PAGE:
Caesarian Conflict: Portrayals of Julius Caesar in narratives of civil war
MetadataShow full item record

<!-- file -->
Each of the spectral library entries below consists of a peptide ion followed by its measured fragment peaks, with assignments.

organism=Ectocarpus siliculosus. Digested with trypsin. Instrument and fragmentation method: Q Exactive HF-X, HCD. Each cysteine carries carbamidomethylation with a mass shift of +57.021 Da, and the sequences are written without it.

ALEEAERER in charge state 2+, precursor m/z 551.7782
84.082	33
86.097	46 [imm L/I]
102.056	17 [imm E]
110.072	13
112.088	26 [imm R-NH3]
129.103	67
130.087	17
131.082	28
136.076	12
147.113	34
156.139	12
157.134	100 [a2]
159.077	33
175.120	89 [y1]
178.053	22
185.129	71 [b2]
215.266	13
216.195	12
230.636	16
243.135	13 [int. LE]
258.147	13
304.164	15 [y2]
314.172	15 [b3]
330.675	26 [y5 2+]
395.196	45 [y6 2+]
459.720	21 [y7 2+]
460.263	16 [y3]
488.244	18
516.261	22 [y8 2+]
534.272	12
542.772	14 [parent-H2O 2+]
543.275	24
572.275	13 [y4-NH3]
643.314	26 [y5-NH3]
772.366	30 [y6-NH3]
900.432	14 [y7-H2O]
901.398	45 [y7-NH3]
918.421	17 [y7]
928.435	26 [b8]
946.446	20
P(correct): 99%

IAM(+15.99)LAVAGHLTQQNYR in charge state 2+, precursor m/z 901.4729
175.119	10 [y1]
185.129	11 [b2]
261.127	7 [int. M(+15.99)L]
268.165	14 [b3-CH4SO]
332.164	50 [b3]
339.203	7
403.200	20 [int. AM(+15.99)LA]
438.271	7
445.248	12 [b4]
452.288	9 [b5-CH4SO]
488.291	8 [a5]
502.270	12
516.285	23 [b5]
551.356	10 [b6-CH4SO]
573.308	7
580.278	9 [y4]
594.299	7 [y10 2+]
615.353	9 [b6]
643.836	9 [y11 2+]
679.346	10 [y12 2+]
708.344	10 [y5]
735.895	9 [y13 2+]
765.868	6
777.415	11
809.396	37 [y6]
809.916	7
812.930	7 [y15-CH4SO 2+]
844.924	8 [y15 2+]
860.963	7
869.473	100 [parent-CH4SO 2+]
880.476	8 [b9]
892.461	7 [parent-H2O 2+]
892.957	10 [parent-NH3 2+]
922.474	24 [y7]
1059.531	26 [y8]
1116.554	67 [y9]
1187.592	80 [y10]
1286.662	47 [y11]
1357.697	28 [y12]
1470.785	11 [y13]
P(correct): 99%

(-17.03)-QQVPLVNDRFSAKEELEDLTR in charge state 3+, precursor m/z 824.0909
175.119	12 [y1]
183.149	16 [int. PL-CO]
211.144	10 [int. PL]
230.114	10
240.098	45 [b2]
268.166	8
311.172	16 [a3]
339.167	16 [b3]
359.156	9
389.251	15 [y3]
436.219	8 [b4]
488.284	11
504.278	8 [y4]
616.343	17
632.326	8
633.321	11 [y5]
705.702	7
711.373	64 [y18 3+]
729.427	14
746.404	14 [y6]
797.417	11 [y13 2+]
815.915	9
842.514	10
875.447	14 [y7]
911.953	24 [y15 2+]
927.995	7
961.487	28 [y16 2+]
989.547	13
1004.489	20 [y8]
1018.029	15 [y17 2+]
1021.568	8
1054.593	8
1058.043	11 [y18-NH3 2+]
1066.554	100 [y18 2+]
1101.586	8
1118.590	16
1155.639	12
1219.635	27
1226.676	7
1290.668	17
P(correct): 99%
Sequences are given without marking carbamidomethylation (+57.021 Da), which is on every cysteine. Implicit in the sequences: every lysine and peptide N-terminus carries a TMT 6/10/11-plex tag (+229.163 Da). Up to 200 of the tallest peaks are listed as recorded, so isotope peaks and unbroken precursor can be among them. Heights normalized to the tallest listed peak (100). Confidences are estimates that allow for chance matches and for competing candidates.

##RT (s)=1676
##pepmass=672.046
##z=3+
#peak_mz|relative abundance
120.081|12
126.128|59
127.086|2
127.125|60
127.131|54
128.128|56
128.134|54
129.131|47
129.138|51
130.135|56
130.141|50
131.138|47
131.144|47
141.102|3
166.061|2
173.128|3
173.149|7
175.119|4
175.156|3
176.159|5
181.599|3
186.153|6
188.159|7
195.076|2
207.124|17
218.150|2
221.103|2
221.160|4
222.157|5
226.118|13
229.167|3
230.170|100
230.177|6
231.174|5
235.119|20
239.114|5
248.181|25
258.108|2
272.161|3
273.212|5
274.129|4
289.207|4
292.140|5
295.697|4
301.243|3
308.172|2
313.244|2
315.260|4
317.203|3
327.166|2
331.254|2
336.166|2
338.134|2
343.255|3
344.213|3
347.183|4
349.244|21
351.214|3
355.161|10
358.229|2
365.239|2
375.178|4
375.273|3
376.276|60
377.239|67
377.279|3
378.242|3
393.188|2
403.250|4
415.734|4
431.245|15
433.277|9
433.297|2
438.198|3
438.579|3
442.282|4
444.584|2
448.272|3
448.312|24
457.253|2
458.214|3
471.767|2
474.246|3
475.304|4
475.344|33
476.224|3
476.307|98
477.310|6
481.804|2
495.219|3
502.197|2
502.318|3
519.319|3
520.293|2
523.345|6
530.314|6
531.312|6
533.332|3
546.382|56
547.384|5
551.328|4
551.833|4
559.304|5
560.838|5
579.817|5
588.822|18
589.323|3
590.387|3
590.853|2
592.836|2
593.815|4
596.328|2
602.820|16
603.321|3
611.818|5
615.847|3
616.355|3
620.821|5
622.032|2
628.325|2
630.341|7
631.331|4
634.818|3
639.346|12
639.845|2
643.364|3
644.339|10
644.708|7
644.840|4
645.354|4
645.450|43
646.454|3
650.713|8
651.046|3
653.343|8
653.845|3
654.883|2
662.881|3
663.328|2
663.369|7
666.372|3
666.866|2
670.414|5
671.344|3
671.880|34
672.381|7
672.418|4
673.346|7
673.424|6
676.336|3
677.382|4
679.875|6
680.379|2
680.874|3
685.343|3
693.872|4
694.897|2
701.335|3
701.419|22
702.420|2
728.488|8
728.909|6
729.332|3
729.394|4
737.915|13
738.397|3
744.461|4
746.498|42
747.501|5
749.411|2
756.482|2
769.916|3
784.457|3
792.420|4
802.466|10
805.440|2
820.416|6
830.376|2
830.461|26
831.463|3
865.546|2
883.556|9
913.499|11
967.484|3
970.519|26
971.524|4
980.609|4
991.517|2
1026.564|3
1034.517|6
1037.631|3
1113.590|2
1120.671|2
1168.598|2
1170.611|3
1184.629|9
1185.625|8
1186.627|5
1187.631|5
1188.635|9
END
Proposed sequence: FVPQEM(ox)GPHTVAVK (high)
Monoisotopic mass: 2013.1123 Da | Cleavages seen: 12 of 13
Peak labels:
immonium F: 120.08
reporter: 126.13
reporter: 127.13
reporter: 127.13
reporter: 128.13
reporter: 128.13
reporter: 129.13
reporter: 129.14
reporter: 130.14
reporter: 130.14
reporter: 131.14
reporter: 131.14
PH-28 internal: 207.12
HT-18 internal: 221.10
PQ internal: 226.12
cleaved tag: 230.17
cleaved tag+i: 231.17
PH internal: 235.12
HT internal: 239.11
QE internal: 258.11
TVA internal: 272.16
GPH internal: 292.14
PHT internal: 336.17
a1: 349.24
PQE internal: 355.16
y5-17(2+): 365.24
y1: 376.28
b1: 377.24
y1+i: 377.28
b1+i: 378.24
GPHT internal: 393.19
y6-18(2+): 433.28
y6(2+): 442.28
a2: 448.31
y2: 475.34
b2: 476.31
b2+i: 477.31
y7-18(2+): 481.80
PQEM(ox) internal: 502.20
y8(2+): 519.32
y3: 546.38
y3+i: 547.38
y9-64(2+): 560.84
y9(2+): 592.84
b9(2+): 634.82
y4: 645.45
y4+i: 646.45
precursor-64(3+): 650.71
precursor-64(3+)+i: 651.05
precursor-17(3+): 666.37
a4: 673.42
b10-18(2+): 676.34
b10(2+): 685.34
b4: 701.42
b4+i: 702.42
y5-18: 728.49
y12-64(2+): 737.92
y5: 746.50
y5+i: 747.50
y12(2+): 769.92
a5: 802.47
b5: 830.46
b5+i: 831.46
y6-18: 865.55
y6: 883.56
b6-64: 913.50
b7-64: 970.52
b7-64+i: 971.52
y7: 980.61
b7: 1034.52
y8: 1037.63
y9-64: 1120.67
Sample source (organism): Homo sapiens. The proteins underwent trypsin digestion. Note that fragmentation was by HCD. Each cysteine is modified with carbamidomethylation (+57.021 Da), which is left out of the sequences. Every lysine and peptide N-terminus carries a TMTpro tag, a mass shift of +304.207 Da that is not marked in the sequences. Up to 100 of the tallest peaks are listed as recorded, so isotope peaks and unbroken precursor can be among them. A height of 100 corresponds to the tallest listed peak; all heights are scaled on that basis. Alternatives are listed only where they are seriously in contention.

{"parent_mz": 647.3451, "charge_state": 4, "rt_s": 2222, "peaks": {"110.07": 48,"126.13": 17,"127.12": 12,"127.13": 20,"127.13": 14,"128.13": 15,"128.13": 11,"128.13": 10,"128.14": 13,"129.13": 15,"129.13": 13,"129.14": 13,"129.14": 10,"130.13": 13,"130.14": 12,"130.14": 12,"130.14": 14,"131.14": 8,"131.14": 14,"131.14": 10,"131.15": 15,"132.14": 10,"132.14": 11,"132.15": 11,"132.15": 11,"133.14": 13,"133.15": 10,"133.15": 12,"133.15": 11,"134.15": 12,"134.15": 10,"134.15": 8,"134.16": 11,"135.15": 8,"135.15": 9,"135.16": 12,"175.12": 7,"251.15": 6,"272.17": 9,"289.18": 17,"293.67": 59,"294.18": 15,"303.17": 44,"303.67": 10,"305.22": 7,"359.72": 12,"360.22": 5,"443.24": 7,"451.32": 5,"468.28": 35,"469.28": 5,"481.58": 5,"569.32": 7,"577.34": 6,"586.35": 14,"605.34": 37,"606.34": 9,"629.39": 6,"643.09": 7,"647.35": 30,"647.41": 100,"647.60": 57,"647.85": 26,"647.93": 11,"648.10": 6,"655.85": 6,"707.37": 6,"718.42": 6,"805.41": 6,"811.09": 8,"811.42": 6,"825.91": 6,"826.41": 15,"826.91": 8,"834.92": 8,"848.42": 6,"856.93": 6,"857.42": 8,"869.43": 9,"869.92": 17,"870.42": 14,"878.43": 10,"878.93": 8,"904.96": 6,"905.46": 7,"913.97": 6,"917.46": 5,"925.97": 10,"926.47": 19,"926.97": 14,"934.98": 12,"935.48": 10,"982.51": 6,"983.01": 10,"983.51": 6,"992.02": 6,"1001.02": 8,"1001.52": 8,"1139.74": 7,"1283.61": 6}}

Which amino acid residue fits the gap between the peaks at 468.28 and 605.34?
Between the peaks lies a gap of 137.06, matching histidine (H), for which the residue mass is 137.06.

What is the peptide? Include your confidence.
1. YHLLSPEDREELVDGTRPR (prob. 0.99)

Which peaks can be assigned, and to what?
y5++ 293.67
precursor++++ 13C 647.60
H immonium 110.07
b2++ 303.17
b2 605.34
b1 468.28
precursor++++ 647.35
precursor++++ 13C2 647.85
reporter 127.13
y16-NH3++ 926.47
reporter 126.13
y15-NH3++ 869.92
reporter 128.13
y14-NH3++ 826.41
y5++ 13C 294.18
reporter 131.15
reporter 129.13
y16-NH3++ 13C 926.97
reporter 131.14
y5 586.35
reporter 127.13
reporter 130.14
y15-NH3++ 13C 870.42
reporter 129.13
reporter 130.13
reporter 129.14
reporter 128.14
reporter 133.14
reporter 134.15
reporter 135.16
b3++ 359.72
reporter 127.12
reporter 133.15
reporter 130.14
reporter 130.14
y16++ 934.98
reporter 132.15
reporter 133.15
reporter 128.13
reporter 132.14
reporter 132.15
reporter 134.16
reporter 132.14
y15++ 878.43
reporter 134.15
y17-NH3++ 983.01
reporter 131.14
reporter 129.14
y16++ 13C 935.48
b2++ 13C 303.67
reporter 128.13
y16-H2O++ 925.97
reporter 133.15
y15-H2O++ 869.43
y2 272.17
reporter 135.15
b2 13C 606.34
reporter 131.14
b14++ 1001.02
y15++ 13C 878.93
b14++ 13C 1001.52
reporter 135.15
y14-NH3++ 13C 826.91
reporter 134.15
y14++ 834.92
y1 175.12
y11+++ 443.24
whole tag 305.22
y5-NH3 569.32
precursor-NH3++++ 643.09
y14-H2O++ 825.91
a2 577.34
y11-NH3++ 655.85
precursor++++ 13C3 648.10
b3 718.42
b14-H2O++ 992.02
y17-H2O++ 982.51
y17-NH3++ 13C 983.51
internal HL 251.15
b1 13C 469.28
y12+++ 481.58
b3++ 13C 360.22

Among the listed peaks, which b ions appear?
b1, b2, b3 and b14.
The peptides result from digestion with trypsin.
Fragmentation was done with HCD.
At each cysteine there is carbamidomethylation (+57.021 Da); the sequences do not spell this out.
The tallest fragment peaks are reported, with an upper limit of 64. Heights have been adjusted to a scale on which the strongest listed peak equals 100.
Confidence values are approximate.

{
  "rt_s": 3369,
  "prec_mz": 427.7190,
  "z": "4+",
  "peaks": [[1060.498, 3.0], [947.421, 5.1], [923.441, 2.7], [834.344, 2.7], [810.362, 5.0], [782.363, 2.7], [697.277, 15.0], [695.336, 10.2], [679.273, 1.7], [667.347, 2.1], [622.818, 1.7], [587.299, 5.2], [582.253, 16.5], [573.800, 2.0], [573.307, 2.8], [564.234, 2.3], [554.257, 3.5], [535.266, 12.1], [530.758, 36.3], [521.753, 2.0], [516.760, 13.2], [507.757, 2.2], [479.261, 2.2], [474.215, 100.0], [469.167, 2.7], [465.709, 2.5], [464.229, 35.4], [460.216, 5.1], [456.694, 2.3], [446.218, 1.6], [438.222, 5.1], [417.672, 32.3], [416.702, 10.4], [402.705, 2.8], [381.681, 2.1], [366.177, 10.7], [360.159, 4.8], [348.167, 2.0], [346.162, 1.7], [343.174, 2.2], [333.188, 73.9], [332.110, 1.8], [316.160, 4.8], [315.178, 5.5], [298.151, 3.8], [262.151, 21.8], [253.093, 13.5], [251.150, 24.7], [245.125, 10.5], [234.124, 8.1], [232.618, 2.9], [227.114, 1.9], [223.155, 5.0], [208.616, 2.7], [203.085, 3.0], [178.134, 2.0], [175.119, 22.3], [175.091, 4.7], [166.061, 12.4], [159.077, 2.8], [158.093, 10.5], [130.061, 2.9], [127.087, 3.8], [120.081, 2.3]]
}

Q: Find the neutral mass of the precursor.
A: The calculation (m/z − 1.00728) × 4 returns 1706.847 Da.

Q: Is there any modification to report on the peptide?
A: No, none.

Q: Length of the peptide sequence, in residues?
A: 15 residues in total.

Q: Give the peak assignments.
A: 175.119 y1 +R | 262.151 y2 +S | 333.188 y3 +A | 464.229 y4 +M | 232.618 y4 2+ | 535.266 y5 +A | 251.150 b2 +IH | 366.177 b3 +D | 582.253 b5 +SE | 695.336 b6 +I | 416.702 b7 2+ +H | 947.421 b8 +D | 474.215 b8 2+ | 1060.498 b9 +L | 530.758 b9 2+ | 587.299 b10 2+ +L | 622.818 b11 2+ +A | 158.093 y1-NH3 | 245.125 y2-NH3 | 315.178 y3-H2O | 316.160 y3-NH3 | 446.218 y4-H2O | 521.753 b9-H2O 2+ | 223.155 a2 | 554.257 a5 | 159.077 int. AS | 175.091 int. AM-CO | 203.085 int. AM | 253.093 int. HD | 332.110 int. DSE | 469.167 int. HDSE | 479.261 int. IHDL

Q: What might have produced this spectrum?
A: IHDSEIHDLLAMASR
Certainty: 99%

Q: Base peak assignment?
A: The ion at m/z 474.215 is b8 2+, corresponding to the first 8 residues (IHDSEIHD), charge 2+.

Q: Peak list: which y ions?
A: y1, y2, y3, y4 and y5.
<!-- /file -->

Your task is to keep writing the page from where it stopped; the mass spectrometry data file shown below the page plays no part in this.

This dissertation investigates the poignancy of civil war for Rome in the late Republican through early Imperial period, as focalized through depictions of Julius Caesar and, to a more limited degree, the Caesar-like Catiline. My comparative examination of Sallust's Bellum Catilinae, Velleius Paterculus' Historiae, and Lucan's Pharsalia centers on how each author treats qualities and catchwords found in Caesar's self-portrait in the Bellum Civile. By reading each portrayal of Caesar against the general's own account of civil war, I contend that one finds shifts in issues and traits according to their relevance to an author's own times, aims, and view of the relationship between Republic and Principate. Moreover, I suggest that whether an author portrays Julius Caesar in a positive or negative light is likely a consequence of his view of the current "Caesar" (i.e., Octavian, Tiberius, or Nero).